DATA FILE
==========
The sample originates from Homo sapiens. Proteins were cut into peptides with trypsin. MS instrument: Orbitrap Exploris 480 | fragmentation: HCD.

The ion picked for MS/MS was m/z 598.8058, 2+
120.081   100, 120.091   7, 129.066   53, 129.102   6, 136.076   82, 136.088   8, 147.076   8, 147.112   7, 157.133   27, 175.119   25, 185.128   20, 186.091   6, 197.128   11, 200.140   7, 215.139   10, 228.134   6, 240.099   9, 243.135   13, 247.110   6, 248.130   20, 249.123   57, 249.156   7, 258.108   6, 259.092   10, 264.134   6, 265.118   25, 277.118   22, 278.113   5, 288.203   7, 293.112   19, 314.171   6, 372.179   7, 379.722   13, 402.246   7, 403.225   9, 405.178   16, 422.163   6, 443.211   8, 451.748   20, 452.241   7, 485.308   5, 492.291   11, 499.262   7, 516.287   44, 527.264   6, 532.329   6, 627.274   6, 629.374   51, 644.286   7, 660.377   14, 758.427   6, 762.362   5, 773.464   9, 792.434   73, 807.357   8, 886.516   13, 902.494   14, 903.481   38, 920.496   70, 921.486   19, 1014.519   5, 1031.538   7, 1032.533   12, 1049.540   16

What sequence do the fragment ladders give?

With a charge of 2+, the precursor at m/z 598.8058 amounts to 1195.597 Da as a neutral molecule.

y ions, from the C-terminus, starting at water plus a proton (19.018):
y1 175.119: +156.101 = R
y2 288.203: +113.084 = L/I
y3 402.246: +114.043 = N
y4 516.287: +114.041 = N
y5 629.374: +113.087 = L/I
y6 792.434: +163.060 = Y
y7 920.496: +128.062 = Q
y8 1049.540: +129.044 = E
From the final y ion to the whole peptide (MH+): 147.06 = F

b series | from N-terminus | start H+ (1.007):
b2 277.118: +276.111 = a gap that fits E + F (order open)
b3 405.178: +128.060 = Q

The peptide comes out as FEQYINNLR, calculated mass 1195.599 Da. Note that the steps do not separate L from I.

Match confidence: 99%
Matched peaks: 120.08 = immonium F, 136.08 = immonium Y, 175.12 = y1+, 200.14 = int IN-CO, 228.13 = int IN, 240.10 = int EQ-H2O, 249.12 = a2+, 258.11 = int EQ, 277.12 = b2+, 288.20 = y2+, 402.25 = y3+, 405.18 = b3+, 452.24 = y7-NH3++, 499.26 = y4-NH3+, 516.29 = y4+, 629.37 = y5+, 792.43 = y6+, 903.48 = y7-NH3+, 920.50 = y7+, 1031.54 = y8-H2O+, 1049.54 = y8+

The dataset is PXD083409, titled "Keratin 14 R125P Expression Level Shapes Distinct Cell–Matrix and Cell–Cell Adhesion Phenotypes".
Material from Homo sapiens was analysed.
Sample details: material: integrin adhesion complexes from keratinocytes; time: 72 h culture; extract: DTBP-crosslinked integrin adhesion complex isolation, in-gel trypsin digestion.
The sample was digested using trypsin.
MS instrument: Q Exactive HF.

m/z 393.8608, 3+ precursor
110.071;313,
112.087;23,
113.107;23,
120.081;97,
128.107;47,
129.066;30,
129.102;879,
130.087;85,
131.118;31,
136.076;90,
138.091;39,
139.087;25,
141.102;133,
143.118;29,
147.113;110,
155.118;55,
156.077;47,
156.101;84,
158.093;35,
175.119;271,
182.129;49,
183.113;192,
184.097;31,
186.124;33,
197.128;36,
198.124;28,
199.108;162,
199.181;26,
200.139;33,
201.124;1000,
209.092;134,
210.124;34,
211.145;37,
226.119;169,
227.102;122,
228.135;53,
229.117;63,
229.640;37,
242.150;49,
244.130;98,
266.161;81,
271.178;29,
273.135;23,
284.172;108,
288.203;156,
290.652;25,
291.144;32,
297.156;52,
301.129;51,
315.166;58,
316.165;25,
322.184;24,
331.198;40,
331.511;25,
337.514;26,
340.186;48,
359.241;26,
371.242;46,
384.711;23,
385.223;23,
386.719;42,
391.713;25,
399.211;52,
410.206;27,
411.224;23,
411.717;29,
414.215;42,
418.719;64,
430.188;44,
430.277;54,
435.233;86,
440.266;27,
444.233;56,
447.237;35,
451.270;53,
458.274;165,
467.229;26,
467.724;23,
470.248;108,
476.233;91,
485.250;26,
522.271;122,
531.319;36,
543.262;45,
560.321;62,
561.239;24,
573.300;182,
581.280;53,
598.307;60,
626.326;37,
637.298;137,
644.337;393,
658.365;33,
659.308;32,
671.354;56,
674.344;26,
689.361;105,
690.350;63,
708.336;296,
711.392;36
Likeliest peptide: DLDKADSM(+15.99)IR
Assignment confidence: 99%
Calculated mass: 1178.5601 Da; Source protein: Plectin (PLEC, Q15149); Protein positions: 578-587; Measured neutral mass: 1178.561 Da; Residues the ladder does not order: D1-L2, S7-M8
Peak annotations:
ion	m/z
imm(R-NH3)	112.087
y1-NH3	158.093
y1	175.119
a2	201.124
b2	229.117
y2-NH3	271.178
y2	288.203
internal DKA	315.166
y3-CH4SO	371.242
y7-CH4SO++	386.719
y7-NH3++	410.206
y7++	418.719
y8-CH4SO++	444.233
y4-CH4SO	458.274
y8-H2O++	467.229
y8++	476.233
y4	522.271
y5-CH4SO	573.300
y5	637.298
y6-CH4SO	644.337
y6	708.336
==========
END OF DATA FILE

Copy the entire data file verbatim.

The sample originates from Homo sapiens. Proteins were cut into peptides with trypsin. MS instrument: Orbitrap Exploris 480 | fragmentation: HCD.

The ion picked for MS/MS was m/z 598.8058, 2+
120.081   100, 120.091   7, 129.066   53, 129.102   6, 136.076   82, 136.088   8, 147.076   8, 147.112   7, 157.133   27, 175.119   25, 185.128   20, 186.091   6, 197.128   11, 200.140   7, 215.139   10, 228.134   6, 240.099   9, 243.135   13, 247.110   6, 248.130   20, 249.123   57, 249.156   7, 258.108   6, 259.092   10, 264.134   6, 265.118   25, 277.118   22, 278.113   5, 288.203   7, 293.112   19, 314.171   6, 372.179   7, 379.722   13, 402.246   7, 403.225   9, 405.178   16, 422.163   6, 443.211   8, 451.748   20, 452.241   7, 485.308   5, 492.291   11, 499.262   7, 516.287   44, 527.264   6, 532.329   6, 627.274   6, 629.374   51, 644.286   7, 660.377   14, 758.427   6, 762.362   5, 773.464   9, 792.434   73, 807.357   8, 886.516   13, 902.494   14, 903.481   38, 920.496   70, 921.486   19, 1014.519   5, 1031.538   7, 1032.533   12, 1049.540   16

What sequence do the fragment ladders give?

With a charge of 2+, the precursor at m/z 598.8058 amounts to 1195.597 Da as a neutral molecule.

y ions, from the C-terminus, starting at water plus a proton (19.018):
y1 175.119: +156.101 = R
y2 288.203: +113.084 = L/I
y3 402.246: +114.043 = N
y4 516.287: +114.041 = N
y5 629.374: +113.087 = L/I
y6 792.434: +163.060 = Y
y7 920.496: +128.062 = Q
y8 1049.540: +129.044 = E
From the final y ion to the whole peptide (MH+): 147.06 = F

b series | from N-terminus | start H+ (1.007):
b2 277.118: +276.111 = a gap that fits E + F (order open)
b3 405.178: +128.060 = Q

The peptide comes out as FEQYINNLR, calculated mass 1195.599 Da. Note that the steps do not separate L from I.

Match confidence: 99%
Matched peaks: 120.08 = immonium F, 136.08 = immonium Y, 175.12 = y1+, 200.14 = int IN-CO, 228.13 = int IN, 240.10 = int EQ-H2O, 249.12 = a2+, 258.11 = int EQ, 277.12 = b2+, 288.20 = y2+, 402.25 = y3+, 405.18 = b3+, 452.24 = y7-NH3++, 499.26 = y4-NH3+, 516.29 = y4+, 629.37 = y5+, 792.43 = y6+, 903.48 = y7-NH3+, 920.50 = y7+, 1031.54 = y8-H2O+, 1049.54 = y8+

The dataset is PXD083409, titled "Keratin 14 R125P Expression Level Shapes Distinct Cell–Matrix and Cell–Cell Adhesion Phenotypes".
Material from Homo sapiens was analysed.
Sample details: material: integrin adhesion complexes from keratinocytes; time: 72 h culture; extract: DTBP-crosslinked integrin adhesion complex isolation, in-gel trypsin digestion.
The sample was digested using trypsin.
MS instrument: Q Exactive HF.

m/z 393.8608, 3+ precursor
110.071;313,
112.087;23,
113.107;23,
120.081;97,
128.107;47,
129.066;30,
129.102;879,
130.087;85,
131.118;31,
136.076;90,
138.091;39,
139.087;25,
141.102;133,
143.118;29,
147.113;110,
155.118;55,
156.077;47,
156.101;84,
158.093;35,
175.119;271,
182.129;49,
183.113;192,
184.097;31,
186.124;33,
197.128;36,
198.124;28,
199.108;162,
199.181;26,
200.139;33,
201.124;1000,
209.092;134,
210.124;34,
211.145;37,
226.119;169,
227.102;122,
228.135;53,
229.117;63,
229.640;37,
242.150;49,
244.130;98,
266.161;81,
271.178;29,
273.135;23,
284.172;108,
288.203;156,
290.652;25,
291.144;32,
297.156;52,
301.129;51,
315.166;58,
316.165;25,
322.184;24,
331.198;40,
331.511;25,
337.514;26,
340.186;48,
359.241;26,
371.242;46,
384.711;23,
385.223;23,
386.719;42,
391.713;25,
399.211;52,
410.206;27,
411.224;23,
411.717;29,
414.215;42,
418.719;64,
430.188;44,
430.277;54,
435.233;86,
440.266;27,
444.233;56,
447.237;35,
451.270;53,
458.274;165,
467.229;26,
467.724;23,
470.248;108,
476.233;91,
485.250;26,
522.271;122,
531.319;36,
543.262;45,
560.321;62,
561.239;24,
573.300;182,
581.280;53,
598.307;60,
626.326;37,
637.298;137,
644.337;393,
658.365;33,
659.308;32,
671.354;56,
674.344;26,
689.361;105,
690.350;63,
708.336;296,
711.392;36
Likeliest peptide: DLDKADSM(+15.99)IR
Assignment confidence: 99%
Calculated mass: 1178.5601 Da; Source protein: Plectin (PLEC, Q15149); Protein positions: 578-587; Measured neutral mass: 1178.561 Da; Residues the ladder does not order: D1-L2, S7-M8
Peak annotations:
ion	m/z
imm(R-NH3)	112.087
y1-NH3	158.093
y1	175.119
a2	201.124
b2	229.117
y2-NH3	271.178
y2	288.203
internal DKA	315.166
y3-CH4SO	371.242
y7-CH4SO++	386.719
y7-NH3++	410.206
y7++	418.719
y8-CH4SO++	444.233
y4-CH4SO	458.274
y8-H2O++	467.229
y8++	476.233
y4	522.271
y5-CH4SO	573.300
y5	637.298
y6-CH4SO	644.337
y6	708.336